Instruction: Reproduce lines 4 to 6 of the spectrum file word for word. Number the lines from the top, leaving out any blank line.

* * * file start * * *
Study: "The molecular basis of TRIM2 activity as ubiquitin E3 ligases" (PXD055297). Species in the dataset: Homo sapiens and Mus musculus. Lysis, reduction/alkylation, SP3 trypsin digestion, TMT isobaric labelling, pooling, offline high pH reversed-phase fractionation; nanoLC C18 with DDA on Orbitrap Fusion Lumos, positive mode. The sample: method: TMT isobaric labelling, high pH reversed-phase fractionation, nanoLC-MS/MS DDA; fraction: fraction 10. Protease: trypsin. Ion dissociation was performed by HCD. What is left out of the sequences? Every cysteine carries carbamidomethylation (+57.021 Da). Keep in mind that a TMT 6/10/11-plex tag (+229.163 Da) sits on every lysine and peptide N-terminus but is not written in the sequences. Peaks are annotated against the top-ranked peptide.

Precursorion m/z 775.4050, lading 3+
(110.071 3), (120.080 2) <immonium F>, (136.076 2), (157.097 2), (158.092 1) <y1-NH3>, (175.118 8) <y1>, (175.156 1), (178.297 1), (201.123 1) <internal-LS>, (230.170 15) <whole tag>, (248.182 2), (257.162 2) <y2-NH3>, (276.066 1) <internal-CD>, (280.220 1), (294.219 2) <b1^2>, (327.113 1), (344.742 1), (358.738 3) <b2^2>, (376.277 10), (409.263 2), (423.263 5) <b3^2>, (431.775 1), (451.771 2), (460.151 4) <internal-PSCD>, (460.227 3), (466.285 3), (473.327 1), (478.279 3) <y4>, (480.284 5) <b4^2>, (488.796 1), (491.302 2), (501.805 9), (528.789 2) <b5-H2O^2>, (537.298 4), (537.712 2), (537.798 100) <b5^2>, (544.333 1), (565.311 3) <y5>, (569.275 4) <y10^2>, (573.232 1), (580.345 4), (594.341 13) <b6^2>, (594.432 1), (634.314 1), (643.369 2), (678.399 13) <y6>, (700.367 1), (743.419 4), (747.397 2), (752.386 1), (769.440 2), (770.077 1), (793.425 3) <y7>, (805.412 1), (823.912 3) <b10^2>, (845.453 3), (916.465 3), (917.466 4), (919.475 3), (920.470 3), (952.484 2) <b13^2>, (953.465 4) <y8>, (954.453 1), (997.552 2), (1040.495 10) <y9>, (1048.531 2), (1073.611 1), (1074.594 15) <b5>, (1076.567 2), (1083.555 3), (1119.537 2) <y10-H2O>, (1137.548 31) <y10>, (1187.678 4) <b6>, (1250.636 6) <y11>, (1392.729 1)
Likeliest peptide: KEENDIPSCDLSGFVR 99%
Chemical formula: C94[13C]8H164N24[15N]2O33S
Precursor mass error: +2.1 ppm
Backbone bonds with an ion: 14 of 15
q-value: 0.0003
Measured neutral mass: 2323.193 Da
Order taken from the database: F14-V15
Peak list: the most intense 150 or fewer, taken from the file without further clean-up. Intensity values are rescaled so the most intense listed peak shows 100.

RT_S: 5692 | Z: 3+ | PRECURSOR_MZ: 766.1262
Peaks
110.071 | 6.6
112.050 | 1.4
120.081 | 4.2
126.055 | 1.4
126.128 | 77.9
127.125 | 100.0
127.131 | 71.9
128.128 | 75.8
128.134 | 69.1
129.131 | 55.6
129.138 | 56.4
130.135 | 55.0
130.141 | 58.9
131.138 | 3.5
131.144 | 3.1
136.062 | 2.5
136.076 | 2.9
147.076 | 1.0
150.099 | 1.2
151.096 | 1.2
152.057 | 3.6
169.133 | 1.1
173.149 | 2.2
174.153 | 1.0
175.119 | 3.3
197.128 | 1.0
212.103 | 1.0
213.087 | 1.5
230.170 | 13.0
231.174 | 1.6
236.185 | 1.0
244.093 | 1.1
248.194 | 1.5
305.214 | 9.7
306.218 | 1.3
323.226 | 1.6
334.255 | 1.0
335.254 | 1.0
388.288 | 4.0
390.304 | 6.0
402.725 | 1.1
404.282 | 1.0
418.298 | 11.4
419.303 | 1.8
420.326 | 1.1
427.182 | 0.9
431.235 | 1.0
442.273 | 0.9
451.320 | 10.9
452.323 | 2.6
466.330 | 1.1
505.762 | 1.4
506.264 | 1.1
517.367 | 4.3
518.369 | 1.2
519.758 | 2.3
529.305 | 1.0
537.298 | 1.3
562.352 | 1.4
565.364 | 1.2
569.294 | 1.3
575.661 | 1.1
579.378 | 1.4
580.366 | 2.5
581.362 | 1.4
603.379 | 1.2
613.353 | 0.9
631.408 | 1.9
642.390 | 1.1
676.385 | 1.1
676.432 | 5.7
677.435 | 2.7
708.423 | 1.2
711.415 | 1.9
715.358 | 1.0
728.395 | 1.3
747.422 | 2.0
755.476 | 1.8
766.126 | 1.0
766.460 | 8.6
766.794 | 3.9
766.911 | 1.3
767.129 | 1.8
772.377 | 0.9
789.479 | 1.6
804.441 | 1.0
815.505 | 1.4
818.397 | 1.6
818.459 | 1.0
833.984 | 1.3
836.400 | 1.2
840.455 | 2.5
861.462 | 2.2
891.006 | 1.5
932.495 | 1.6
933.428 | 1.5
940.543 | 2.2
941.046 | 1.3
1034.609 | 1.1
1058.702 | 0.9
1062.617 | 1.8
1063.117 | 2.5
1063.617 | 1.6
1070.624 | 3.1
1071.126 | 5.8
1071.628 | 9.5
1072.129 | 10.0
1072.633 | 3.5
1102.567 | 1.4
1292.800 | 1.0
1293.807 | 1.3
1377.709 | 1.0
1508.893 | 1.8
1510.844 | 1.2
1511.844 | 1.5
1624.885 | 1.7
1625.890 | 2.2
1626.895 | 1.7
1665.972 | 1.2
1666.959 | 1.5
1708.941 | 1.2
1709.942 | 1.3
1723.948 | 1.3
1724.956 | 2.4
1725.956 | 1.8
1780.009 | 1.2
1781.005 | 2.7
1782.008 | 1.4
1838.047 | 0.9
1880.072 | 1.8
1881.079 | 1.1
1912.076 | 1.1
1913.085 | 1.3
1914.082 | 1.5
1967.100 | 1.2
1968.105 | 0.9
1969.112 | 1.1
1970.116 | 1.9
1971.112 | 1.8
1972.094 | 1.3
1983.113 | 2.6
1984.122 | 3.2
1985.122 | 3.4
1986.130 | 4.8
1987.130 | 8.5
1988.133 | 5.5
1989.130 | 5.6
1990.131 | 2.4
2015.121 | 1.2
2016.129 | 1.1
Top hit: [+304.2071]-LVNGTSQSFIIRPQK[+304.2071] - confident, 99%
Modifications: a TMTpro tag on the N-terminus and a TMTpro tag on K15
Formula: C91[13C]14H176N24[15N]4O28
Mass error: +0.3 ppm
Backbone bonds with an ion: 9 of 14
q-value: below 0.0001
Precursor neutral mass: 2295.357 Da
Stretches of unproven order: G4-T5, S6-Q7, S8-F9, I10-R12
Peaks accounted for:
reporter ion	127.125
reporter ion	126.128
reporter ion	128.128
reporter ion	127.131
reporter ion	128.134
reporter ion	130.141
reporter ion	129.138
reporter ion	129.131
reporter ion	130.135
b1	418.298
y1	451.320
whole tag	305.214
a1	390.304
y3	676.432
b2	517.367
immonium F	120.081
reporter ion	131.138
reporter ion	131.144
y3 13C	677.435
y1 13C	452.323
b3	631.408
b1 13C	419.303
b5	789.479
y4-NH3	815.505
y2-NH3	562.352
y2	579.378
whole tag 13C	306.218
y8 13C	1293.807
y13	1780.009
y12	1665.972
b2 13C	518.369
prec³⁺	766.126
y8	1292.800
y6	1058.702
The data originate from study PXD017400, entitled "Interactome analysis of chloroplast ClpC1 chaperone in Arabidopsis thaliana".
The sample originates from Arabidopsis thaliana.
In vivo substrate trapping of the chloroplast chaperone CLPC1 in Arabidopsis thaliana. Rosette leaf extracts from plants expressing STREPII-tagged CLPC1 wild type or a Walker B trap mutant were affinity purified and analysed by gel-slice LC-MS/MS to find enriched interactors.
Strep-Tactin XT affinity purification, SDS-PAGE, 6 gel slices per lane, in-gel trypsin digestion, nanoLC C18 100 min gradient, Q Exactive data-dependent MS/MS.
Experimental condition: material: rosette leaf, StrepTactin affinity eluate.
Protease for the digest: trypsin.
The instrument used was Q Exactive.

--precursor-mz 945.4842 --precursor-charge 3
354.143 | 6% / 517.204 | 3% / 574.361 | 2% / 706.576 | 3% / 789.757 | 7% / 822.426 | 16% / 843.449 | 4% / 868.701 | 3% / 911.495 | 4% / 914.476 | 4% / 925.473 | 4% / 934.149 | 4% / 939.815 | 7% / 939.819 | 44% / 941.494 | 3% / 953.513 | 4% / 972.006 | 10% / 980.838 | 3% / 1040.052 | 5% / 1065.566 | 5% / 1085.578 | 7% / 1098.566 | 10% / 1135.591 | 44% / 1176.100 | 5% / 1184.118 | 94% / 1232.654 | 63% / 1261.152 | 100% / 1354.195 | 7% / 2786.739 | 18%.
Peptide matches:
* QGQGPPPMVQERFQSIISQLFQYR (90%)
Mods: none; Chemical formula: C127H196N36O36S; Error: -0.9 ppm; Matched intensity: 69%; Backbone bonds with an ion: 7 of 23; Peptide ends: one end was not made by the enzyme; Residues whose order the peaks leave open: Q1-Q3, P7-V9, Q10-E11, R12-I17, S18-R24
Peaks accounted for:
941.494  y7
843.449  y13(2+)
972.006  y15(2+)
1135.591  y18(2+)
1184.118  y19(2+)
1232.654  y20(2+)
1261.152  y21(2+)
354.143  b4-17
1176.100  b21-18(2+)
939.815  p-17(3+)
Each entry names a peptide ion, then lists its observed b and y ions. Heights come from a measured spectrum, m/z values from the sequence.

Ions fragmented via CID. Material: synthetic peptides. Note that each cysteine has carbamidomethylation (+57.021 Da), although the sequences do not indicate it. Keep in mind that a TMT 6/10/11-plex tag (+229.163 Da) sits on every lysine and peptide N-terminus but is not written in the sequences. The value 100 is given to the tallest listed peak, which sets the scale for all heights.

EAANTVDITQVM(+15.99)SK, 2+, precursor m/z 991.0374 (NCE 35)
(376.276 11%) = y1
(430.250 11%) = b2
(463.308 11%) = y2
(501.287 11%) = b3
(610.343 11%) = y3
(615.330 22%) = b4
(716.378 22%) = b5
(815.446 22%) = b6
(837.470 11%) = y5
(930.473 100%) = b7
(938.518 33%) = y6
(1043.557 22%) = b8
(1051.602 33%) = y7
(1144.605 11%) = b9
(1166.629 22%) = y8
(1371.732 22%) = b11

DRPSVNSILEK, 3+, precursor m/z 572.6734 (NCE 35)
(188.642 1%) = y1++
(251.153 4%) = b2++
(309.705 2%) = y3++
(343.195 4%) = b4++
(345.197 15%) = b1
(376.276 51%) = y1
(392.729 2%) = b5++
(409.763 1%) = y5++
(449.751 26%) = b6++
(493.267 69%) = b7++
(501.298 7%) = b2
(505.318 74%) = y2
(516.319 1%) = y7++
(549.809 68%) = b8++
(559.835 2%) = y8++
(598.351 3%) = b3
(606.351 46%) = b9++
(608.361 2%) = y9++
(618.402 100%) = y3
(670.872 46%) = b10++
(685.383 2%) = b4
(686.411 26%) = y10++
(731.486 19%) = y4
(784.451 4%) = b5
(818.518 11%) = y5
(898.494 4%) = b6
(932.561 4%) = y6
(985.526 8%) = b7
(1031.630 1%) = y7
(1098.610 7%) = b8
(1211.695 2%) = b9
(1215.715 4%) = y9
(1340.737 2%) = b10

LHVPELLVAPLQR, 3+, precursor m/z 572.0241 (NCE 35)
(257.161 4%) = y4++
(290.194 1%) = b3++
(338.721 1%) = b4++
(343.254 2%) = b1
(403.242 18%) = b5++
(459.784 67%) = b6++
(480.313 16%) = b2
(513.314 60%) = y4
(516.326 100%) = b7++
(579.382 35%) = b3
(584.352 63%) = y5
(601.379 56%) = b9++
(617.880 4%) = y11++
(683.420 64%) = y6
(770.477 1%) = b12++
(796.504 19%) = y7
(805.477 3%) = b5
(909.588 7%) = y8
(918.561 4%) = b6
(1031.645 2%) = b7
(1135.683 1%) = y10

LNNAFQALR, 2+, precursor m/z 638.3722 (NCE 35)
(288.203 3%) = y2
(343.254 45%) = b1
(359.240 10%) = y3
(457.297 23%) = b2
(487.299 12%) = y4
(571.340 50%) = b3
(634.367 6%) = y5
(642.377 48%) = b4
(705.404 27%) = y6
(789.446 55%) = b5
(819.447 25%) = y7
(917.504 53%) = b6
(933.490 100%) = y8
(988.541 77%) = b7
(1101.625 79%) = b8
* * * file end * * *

Likeliest peptide: KEENDIPSCDLSGFVR 99%
Chemical formula: C94[13C]8H164N24[15N]2O33S
Precursor mass error: +2.1 ppm